ABRs are also elicited by continuous or periodic sounds, such as sinusoidal tones. Brainstem neurons phase lock to the temporal structure of the eliciting sound, giving rise to a sustained response known as the frequency-following response (FFR), which reflects the encoding of the periodic (i.e. frequency-specific) information of the stimulus ≤2 kHz [Hoormann et al., 1992; Moushegian et al., 1973]. The transient (e.g. click-ABR) and sustained ABRs are assumed to originate from separate neural generators [for a review, see Chandrasekaran and Kraus, 2009]. For example, FFR latency and click-ABR latency are not correlated [Hoormann et al., 1992] and are differentially affected by intensity [Akhoun et al., 2008] as well as sex [Hoormann et al., 1992].
In addition to representing the transient features of speech sounds, the auditory brainstem represents steady-state and time-varying formant information. By phase-locking to the fundamental frequency (F₀) and formant-related harmonics of the stimulus, subcortical synchrony is observed in response to synthesized and natural English vowels [Aiken and Picton, 2008; Dajani et al., 2005; Krishnan, 2002], consonant-vowel formant transitions [Akhoun et al., 2008; Banai et al., 2009; Plyler and Ananthanarayan, 2001; Russo et al., 2004], speech syllables [Hornickel et al., 2009b], and words [Galbraith et al., 1995, 1997, 2004]. In fact, ABRs recorded to speech reflect the acoustics with such accuracy that when the evoked response is played back as an auditory stimulus, it is perceived as intelligible speech [Galbraith et al., 1995]. In addition to this fidelity, ABRs are also influenced by lifelong auditory experience with language [Krishnan and Plack, 2009; Krishnan et al., 2005; Swaminathan et al., 2008; for review see Skoe and Kraus, 2010] and music [Kraus et al., 2009; Lee et al., 2009; Musacchia et al., 2007; Parbery-Clark et al., 2009; Strait et al., 2009; Wong et al., 2007; for review see Skoe and Kraus, 2010]. For example, the subcortical response is larger in amplitude to forward as compared to backward speech, suggesting that the brainstem may respond preferentially to familiar sounds [Galbraith et al., 2004]. This experience-dependent plasticity and the link between subcortical processes and higher-level (i.e. cortical) function likely involve top-down modulation of subcortical structures via corticofugal pathways [reviewed in Tzounopoulos and Kraus, 2009].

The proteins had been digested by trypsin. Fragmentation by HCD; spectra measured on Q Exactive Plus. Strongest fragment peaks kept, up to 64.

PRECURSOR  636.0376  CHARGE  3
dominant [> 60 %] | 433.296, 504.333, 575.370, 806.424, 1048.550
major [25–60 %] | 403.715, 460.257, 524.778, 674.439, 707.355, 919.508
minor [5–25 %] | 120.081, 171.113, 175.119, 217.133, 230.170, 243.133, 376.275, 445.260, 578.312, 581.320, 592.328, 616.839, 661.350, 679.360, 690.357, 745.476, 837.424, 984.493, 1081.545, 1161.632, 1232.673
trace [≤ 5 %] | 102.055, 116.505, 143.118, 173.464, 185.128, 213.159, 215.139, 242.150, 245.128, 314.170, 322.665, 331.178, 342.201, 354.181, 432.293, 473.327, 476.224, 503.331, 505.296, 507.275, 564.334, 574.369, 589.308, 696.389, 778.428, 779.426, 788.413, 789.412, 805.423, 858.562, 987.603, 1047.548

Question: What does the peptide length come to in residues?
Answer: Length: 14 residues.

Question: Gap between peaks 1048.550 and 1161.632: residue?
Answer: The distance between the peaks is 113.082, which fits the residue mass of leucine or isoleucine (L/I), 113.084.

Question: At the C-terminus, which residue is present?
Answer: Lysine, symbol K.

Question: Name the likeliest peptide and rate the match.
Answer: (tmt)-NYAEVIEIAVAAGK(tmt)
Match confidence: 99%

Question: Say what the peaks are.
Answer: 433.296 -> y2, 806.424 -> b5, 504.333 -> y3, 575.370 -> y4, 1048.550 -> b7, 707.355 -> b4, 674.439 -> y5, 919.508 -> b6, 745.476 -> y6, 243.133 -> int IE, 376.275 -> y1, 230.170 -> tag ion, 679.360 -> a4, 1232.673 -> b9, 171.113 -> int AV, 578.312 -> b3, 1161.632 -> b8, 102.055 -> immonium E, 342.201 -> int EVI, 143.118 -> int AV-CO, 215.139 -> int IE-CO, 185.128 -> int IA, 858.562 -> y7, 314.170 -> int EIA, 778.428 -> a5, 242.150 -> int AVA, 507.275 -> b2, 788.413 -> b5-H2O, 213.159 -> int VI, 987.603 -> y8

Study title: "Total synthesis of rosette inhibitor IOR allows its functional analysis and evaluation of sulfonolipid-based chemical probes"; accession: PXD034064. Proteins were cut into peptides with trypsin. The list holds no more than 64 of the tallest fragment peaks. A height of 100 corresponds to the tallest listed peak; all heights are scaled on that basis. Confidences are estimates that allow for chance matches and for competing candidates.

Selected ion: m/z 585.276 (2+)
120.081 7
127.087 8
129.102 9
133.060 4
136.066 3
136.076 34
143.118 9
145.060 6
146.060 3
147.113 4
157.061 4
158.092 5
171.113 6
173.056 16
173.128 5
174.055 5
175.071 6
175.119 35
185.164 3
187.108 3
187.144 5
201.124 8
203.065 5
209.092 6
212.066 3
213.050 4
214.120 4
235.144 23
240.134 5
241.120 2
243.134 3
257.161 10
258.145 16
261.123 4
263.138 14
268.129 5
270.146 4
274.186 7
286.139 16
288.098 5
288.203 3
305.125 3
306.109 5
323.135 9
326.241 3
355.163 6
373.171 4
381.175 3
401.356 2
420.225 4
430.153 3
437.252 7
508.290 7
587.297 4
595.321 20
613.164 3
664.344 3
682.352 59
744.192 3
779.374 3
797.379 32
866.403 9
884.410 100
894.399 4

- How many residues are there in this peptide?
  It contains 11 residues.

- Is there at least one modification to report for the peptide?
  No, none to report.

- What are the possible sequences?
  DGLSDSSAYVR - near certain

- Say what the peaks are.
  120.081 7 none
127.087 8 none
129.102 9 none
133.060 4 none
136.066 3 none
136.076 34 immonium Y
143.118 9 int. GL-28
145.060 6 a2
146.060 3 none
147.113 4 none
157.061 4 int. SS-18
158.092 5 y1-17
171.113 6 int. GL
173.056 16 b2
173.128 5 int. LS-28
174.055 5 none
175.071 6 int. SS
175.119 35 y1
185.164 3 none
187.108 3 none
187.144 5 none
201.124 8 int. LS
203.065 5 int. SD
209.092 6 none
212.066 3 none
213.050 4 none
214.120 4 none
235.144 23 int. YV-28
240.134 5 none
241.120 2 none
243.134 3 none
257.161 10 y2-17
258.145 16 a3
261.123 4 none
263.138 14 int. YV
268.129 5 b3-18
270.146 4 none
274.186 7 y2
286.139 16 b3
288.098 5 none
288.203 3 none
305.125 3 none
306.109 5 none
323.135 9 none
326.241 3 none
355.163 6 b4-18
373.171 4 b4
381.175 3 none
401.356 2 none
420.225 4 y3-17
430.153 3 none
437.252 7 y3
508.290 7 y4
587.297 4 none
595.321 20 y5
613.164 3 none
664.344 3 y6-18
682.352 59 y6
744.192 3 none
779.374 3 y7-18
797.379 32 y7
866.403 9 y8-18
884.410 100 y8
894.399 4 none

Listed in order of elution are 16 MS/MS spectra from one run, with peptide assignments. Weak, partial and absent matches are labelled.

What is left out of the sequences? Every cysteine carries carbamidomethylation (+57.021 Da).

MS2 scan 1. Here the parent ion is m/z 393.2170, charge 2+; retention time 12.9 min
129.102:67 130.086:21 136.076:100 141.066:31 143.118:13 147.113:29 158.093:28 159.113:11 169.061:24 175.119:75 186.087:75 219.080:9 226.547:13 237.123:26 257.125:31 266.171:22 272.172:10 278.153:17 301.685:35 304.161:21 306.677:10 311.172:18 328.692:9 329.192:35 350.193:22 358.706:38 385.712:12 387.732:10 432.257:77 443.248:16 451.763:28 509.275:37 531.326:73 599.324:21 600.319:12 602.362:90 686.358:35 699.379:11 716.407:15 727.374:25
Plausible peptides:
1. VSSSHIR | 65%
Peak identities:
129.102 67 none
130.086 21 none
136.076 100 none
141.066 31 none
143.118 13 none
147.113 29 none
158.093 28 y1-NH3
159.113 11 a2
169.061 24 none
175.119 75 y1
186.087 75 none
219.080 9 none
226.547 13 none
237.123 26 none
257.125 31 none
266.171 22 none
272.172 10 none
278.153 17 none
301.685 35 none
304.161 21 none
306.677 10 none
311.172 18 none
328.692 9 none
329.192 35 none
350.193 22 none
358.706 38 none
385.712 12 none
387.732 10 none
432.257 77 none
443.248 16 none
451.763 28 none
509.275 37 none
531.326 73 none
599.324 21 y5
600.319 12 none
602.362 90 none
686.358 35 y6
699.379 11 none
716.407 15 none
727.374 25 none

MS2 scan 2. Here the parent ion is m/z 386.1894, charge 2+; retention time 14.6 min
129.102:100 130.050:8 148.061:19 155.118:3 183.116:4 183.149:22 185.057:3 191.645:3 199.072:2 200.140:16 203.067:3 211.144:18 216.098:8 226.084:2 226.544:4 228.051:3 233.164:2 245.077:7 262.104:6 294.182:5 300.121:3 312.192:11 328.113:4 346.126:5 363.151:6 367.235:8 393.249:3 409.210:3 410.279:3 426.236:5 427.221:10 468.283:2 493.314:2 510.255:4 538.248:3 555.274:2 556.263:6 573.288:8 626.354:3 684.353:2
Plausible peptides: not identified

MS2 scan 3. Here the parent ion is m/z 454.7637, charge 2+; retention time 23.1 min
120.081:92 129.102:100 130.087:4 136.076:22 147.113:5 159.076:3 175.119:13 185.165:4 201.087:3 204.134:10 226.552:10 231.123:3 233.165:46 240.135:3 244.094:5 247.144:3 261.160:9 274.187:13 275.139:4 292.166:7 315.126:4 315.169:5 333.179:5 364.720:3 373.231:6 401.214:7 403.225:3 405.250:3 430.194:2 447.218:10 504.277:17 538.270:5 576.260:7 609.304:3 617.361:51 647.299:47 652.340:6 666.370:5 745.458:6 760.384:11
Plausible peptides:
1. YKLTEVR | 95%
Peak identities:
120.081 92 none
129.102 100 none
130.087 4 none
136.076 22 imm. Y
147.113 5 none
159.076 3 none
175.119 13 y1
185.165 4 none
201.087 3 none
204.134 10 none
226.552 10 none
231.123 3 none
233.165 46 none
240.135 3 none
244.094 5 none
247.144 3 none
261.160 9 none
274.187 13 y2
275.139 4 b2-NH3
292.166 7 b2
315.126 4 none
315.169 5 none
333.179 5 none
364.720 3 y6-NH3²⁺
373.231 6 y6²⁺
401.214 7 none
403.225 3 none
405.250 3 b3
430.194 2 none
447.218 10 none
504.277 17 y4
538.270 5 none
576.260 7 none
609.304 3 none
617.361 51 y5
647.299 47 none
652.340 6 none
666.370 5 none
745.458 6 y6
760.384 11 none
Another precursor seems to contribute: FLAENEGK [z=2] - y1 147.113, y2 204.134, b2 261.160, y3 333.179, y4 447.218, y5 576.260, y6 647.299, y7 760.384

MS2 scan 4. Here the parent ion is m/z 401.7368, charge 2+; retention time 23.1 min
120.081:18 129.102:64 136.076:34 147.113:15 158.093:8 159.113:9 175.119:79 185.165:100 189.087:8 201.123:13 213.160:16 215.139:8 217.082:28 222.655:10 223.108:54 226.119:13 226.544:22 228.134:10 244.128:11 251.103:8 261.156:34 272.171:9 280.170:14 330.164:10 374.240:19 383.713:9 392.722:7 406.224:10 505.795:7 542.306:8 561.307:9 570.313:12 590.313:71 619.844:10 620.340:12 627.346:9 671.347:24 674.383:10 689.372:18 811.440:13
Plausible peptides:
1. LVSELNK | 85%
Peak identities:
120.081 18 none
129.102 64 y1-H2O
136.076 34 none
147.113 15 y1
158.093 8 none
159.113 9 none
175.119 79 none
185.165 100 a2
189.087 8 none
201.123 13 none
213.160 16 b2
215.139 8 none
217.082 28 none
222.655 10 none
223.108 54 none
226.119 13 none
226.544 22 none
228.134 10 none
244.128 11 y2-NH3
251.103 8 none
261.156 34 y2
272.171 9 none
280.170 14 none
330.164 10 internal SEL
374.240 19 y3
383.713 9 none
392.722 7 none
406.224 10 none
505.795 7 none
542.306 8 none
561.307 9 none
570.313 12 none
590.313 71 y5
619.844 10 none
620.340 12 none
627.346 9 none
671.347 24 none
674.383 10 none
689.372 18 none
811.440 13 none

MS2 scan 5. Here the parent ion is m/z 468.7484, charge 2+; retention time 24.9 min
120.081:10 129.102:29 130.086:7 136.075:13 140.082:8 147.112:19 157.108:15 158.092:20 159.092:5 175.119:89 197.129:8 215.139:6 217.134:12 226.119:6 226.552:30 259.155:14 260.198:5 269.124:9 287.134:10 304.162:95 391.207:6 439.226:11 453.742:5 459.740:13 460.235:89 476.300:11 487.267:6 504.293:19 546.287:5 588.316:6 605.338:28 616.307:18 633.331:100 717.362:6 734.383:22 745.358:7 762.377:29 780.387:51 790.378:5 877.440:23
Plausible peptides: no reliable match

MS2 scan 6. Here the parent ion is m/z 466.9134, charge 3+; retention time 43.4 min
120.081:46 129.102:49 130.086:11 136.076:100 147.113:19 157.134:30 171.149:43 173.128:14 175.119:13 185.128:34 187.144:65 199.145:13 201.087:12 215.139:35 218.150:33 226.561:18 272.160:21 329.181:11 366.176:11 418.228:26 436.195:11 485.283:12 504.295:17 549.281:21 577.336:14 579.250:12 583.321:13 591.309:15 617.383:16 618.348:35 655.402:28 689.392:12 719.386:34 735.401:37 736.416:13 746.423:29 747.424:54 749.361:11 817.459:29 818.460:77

The evoked brainstem potential in response to a stop consonant speech syllable such as /da/ consists of a transient response similar to the click-ABR [Song et al., 2006], reflecting the transient stop burst of the consonant /d/, and an FFR to the voiced formant transition from the /d/ to the vowel /a/. Stop consonants are especially vulnerable to misperception in clinical populations, including poor readers [de Gelder and Vroomen, 1998; Tallal, 1980, 1981], people with hearing loss [Townsend and Schwartz, 1981; Van Tasell et al., 1982] and people with auditory-processing disorders [Banai and Kraus, 2008; Bellis, 2002; Tobey et al., 1979]. Considerable work has been done to investigate how the brainstem responds to the speech syllable /da/ [Banai et al., 2005, 2009; Chandraskeran et al., 2009b; Cunningham et al., 2001; Dhar et al., 2009; Hornickel et al., 2009b; Johnson et al., 2007, 2008; King et al., 2002; Kraus and Nicol, 2005; Russo et al., 2004; Song et al., 2008; Wible et al., 2004; for review see Skoe and Kraus, 2010]. This work has led to the development of BioMARK (Biological Marker of Auditory Processing, Natus Medical Inc.). This clinical technology uses a 40-ms speech syllable /da/ with a standard presentation rate of 10.9 Hz. Like the click-ABR, the speech-ABR to /da/ evokes a characteristic response (fig. 1) which mimics the evoking stimulus.
Akin to the BioMark /da/, the ABR elicited by the speech syllable /da/ used in this study consists of nine characteristic peaks (fig. 1a). Auditory brainstem encoding of stimulus timing is reflected in the latency of the peaks. Peaks I, III, V, and A represent the stimulus onset and are analogous to the click-evoked peaks I, III, V and Vn. Peak C signals the transition from the aperiodic stop burst to the periodic (voiced) formant transition, peaks D, E and F represent the F₀ of the speech sound and O occurs in response to the offset of the stimulus. Neural phase locking to the F₀ is measured in the spectral domain as the spectral peak occurring around 100 Hz and in the time domain by the interpeak intervals (i.e. period) of the prominent periodic peaks of the FFR, namely D, E and F. Between these larger-amplitude pitch-related peaks are smaller-voltage fluctuations which represent the higher-frequency information within the phase-locking capabilities of the brainstem [<2 kHz; Krishnan, 2007; Liu et al., 2006]. This encoding includes the first formant (F1) range (220–720 Hz) of /da/.